Former CIA officer John C. Kiriakou is to be arraigned today on charges of leaking classified information to the press in violation of the Espionage Act and the Intelligence Identities Protection Act — charges that he denies. See The Case of An Accused Leaker: Politics or Justice? by Carrie Johnson, National Public Radio, April 13.
A newly updated report from the Congressional Research Service discusses Protecting Classified Information and the Rights of Criminal Defendants: The Classified Information Procedures Act, April 2, 2012.
Another newly updated CRS report finds that federal agencies spent $750.4 million last year to pay for “advertising services.” But though non-trivial, it seems that this amount was less than was spent for such purposes in any previous year since 2003.
The term advertising is not strictly defined in budget documents, and may include various forms of public relations, public service notices, and the like. “Government advertising can be controversial if it conflicts with citizens’ views about the proper role of government,” the CRS report stated. “Yet some government advertising is accepted as a normal part of government information activities.”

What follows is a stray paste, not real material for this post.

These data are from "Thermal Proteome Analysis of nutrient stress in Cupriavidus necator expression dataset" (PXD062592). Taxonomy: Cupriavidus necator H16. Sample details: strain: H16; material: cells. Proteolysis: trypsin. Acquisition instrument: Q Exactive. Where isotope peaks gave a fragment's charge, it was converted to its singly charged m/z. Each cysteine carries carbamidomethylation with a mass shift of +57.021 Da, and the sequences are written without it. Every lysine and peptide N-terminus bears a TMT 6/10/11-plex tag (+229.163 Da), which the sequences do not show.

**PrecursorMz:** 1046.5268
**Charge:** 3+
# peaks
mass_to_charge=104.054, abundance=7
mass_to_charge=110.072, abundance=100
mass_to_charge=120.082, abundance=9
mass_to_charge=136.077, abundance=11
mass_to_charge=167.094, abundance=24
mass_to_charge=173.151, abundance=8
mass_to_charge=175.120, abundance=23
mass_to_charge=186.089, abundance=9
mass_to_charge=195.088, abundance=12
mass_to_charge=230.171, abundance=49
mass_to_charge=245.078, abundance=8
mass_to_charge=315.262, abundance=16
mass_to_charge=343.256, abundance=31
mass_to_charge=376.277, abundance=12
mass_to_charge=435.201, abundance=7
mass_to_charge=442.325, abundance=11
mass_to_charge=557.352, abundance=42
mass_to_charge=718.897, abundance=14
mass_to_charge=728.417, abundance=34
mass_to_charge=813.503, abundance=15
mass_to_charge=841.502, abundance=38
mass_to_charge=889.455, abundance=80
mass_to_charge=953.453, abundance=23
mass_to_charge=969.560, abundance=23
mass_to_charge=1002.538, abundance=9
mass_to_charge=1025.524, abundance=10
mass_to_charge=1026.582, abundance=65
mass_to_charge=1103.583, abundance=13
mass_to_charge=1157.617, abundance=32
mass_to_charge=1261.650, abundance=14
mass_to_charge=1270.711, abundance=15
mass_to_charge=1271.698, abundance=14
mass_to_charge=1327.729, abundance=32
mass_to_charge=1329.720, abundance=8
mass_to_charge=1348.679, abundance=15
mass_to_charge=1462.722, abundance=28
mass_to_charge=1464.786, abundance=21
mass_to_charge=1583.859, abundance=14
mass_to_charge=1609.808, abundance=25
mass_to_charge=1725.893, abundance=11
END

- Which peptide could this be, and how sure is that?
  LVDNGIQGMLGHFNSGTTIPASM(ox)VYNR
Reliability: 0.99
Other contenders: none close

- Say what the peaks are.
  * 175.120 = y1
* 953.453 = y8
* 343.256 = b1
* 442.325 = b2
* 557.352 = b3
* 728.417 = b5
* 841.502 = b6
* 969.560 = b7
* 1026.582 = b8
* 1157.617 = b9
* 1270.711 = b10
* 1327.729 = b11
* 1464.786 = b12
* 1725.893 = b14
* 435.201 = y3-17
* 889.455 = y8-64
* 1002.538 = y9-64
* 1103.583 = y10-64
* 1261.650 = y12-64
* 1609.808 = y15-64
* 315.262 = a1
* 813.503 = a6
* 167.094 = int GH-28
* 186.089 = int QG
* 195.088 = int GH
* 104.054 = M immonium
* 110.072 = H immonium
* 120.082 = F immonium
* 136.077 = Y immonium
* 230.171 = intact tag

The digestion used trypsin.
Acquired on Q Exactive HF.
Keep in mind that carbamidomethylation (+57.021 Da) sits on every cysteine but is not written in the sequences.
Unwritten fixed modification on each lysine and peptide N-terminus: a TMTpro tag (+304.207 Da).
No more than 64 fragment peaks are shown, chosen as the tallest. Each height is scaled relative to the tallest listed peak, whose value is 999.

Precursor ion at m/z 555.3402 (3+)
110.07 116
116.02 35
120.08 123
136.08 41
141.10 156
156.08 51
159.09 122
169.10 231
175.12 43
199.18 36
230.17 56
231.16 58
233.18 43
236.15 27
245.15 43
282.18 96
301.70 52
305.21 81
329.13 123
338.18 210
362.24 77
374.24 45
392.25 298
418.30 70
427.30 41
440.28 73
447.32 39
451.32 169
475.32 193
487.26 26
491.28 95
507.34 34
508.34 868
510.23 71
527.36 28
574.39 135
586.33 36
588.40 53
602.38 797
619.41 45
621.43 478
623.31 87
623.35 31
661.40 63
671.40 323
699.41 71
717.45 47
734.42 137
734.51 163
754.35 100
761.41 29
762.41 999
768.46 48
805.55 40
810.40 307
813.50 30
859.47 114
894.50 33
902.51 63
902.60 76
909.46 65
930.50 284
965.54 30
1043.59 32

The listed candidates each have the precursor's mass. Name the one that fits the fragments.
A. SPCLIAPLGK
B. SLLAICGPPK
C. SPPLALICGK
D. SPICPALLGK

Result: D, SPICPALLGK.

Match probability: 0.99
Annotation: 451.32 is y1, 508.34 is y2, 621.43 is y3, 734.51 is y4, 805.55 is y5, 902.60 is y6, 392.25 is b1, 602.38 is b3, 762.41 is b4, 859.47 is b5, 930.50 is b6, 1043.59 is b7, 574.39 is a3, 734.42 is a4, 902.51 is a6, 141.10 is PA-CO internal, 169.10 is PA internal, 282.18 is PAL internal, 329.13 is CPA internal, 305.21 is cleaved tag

Federal advertising expenditures have actually decreased over the past two years and haven’t been lower since 2003. The highest level of advertising expenditures in the past decade occurred in 2004, the CRS report found. See Advertising by the Federal Government: An Overview, April 6, 2012.
Some other updated CRS reports that have not been made publicly available by Congress include these:
Detention of U.S. Persons as Enemy Belligerents, April 11, 2012
The Lord’s Resistance Army: The U.S. Response, April 11, 2012
Kuwait: Security, Reform, and U.S. Policy, April 11, 2012
Pakistan: U.S. Foreign Assistance, April 10, 2012